Staff at the Independent newspaper group have expressed their "deep anger and protest" at the dismissal of Alide Dasnois in a strongly worded letter circulated among employees.
"Although Dasnois was told three days ago not to return to work, staff have still not been officially informed of the reason for her sudden dismissal," the letter to Cape Times employees said.
Iqbal Survé, who is the executive chairperson of Sekunjalo Consortium, informed Dasnois of her removal on Friday. Sekunjalo is the controlling shareholder of Independent, which owns the Cape Times and other titles such as the Star in Gauteng.
The removal of Dasnois from office coincides with the newspaper publishing a front-page article on public protector Thuli Madonsela's finding that Fisheries Minister Tina Joemat-Pettersson was guilty of maladministration, as well as improper and unethical conduct in the irregular awarding of an R800-million tender to a Sekunjalo subsidiary to manage the state's fishery vessels.
"The staff's concern, from the sequence of events, is that the new owners of the newspaper, Sekunjalo Independent Media, are attempting to compromise the editorial independence of the Cape Times. If this is so, this is a direct threat to the standing and independence of this proud newspaper," the letter said.
Business as usual
Dasnois asked staff to continue with normal production of the newspaper as a sign of respect to Nelson Mandela. Cape Times staff indicated that they would respect Dasnois's wishes.
"We will be in discussion and decide on appropriate action for next week."
Meanwhile, editorial staff of the Star newspaper in Johannesburg have supported their Cape Town colleagues and expressed their concern at the sudden removal of Dasnois.
"We, as many readers and media colleagues have also done, have noted the timing of Dasnois' removal coincides with the Cape Times publication of a front page story, detailing the public protector's investigation into tenders awarded by the fisheries department to a company owned by Independent's Newspapers' owner, Iqbal Survé," the letter said.
"The Star staff holds our editorial independence above any other value in our work and in accordance with our code of conduct will defend ourselves against any influence from business, government or other parties."
The letter went on to quote Independent's code of conduct.
Staff have demanded answers to the following questions from Survé within 24 hours:
- What were the reasons for Alide Dasnois's dismissal from her post?
- What is her current designation?
- Why were Dasnois's offences not dealt with internally?
- Should staff expect any changes to editorial policy?
- What are the grounds for laying a complaint with the press ombudsman when it appears that Melanie Gosling's report was factual, balanced and afforded comment to Sekunjalo?
Survé has denied that Dasnois was axed from her position because the Cape Times ran a story on tender irregularities by Joemat-Pettersson.
Instead, he said "all editors have fiduciary responsibilities to ensure performance. I will not tolerate under performance of titles especially if it undercuts the papers ability to grow market share". This implies that Dasnois was axed for not meeting financial targets.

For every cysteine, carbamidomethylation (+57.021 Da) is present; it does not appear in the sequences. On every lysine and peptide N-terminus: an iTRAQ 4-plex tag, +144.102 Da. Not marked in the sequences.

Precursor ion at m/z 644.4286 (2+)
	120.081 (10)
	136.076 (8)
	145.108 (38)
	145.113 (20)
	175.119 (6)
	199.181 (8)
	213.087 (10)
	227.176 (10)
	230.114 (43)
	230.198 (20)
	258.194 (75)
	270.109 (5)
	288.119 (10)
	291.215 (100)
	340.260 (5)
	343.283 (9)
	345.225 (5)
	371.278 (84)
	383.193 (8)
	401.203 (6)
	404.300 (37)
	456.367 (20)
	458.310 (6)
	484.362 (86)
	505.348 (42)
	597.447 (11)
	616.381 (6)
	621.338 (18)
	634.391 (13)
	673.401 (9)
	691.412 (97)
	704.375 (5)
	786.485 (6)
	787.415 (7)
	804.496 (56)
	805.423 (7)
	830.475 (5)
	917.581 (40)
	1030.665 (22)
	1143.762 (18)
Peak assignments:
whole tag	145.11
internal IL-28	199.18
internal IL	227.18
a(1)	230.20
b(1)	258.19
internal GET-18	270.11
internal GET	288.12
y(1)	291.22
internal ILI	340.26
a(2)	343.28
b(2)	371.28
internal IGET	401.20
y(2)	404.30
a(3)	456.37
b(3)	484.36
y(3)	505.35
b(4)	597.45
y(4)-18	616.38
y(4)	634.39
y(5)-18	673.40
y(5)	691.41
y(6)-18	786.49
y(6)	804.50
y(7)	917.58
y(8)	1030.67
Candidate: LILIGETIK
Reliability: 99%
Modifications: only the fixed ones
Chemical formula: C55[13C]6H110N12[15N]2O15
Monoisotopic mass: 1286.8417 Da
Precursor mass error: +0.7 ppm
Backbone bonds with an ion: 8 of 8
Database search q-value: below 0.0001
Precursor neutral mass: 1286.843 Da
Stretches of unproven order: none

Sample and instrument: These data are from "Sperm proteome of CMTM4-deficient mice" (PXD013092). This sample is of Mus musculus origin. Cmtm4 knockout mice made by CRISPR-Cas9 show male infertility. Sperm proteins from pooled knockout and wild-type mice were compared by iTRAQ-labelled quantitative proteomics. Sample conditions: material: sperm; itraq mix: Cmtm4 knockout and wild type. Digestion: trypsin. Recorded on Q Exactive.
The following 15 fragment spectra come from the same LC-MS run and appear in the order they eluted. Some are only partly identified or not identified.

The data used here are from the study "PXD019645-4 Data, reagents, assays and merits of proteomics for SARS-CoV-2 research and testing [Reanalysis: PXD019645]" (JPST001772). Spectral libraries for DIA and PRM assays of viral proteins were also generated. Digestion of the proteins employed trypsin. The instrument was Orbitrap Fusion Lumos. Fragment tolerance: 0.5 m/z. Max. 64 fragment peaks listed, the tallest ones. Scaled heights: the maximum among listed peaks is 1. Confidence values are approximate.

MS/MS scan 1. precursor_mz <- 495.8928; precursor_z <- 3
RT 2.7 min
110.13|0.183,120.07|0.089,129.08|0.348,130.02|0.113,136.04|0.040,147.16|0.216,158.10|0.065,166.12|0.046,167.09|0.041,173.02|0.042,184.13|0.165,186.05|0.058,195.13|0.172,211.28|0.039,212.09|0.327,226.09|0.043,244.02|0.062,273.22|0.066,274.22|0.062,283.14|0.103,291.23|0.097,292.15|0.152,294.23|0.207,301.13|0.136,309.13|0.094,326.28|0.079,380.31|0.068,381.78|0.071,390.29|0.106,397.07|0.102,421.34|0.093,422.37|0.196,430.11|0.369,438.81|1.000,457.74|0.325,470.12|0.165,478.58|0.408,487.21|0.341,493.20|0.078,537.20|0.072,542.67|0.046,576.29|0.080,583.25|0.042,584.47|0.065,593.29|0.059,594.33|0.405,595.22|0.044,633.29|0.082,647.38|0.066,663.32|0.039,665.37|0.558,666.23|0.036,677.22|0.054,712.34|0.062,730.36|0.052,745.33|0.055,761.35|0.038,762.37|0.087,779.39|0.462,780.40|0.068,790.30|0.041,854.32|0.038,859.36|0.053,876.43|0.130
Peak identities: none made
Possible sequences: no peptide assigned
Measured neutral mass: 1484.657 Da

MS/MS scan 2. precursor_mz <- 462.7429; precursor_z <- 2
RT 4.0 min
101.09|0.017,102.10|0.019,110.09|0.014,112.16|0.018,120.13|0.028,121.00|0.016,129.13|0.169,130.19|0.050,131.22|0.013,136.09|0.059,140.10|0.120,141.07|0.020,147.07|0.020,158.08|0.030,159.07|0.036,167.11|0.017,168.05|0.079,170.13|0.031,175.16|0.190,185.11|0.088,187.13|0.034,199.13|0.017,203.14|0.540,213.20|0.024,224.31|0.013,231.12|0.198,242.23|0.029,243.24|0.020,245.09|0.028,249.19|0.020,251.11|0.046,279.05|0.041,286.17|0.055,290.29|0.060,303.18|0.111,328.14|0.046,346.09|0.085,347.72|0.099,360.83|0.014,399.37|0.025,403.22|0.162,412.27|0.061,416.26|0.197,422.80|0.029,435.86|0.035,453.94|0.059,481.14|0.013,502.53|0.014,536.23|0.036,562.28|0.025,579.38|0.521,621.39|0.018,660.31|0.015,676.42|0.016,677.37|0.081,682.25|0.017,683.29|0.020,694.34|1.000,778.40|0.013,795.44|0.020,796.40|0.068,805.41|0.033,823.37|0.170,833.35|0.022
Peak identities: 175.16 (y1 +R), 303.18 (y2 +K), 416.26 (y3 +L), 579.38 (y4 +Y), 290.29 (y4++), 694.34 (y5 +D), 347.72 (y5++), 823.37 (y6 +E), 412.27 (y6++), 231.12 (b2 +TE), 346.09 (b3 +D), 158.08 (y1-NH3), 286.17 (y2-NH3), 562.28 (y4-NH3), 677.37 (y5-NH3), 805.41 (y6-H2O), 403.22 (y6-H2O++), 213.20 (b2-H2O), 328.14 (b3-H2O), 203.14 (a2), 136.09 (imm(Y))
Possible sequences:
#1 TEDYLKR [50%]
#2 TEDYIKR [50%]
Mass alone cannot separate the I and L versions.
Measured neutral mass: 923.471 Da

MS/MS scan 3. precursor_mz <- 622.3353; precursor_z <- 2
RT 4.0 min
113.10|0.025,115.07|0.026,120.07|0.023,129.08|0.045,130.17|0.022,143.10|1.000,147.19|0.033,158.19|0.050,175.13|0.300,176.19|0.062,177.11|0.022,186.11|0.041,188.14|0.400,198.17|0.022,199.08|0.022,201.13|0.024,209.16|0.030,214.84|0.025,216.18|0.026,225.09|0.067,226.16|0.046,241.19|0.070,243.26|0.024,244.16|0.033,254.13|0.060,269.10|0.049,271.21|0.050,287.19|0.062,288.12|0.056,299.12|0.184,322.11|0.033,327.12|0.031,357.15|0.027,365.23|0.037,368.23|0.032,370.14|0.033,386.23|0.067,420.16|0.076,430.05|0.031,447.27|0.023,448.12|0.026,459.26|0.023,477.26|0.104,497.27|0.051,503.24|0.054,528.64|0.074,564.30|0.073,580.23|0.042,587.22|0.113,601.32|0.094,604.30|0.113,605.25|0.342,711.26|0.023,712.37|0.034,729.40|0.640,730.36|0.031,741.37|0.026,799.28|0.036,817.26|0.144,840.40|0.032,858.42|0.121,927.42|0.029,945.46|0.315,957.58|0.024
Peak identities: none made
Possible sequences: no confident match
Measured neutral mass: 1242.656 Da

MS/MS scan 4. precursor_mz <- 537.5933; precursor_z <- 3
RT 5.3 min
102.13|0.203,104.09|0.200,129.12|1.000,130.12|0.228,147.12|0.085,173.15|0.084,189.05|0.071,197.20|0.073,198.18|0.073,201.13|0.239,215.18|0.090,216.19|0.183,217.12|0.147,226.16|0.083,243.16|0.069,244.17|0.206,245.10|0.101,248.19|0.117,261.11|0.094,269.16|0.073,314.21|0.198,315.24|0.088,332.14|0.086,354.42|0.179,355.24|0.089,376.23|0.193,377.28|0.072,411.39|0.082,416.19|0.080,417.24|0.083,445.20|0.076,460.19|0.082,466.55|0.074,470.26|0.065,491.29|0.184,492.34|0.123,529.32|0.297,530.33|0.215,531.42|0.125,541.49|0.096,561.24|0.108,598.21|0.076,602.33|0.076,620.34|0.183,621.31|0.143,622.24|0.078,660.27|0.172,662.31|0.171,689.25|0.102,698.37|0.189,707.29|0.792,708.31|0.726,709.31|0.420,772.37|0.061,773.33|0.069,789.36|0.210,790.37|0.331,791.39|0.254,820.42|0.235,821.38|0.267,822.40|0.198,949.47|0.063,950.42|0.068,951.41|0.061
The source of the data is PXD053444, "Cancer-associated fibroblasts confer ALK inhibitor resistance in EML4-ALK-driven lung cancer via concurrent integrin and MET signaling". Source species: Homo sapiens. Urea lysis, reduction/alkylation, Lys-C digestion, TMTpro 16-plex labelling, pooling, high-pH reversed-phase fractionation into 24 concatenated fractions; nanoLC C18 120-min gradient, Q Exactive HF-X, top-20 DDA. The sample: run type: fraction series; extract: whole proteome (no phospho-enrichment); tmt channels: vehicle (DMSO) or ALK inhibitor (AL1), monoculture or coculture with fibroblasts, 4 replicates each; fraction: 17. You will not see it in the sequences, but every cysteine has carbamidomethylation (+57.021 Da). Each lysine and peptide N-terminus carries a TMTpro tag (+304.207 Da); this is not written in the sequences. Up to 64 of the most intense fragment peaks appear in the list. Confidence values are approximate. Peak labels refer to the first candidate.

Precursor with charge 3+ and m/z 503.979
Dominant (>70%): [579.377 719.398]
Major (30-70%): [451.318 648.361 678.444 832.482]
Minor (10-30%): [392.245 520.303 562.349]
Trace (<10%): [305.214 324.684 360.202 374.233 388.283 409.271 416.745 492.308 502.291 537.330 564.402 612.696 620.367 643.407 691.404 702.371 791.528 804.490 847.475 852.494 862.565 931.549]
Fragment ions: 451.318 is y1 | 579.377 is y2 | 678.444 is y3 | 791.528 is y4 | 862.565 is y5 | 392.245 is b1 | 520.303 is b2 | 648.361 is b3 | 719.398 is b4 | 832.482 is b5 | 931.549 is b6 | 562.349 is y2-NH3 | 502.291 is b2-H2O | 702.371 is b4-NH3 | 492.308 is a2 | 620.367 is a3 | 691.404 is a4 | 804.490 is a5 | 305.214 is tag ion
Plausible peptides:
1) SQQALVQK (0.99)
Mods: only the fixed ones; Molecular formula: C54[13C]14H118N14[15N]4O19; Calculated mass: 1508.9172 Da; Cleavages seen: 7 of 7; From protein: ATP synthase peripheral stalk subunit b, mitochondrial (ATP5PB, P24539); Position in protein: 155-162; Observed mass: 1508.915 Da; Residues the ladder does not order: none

A source within the newspaper, who spoke to the Mail & Guardian on condition of anonymity, said: "It is directly in response to the story. Whether it is a long-term plan or not, we don't know. What sparked this was Friday's paper."
But Survé said, "The decision to make changes at the Cape Times is in line with our medium-term plans to ensure that Independent is competitive and ensures the sustainability of the business and the security of its employees."
Survé listed the appointment of Karima Brown as group executive editor, Chris Whitfield (former Cape regional editor) as group executive in charge of launching new regional and national titles, and Gasant Abarder as editor of the Cape Times, with Anees Sallie (former Cape Times night editor) as his deputy.
He dismissed the negative reports as a "campaign of distortions" and a "sustained campaign to vilify me and INMSA [Independent News and Media SA]".
"The new plan for Independent's future is in the process of being rolled out and communicated to internal stakeholders. This process began at an internal workshop in Cape Town last Thursday, December 5, but this was unfortunately cut short by the news of [the] tragic death of Madiba," he said.
Survé said Dasnois was not fired but "offered various other positions in the company" and that he is still waiting for her response.
Abarder has left Primedia's Eyewitness News (EWN) to replace Dasnois. Primedia said on Monday that Abarder had "absconded from his position as EWN's news editor in Cape Town".
Abarder resigned last month, but was working out a three-month notice period.
"However, on Friday evening, he wrote a late-night email to management, informing them that he was leaving with immediate effect and would not be returning to Primedia Broadcasting," the news organisation said.
Repeated attempts to contact Abarder were unsuccessful.
Wits University professor Anton Harber said on Monday: "Dr Survé's one company is suing journalists from his other company. I've never seen anything so bizarre. Surely he has to find a more sensible way to deal with these differences."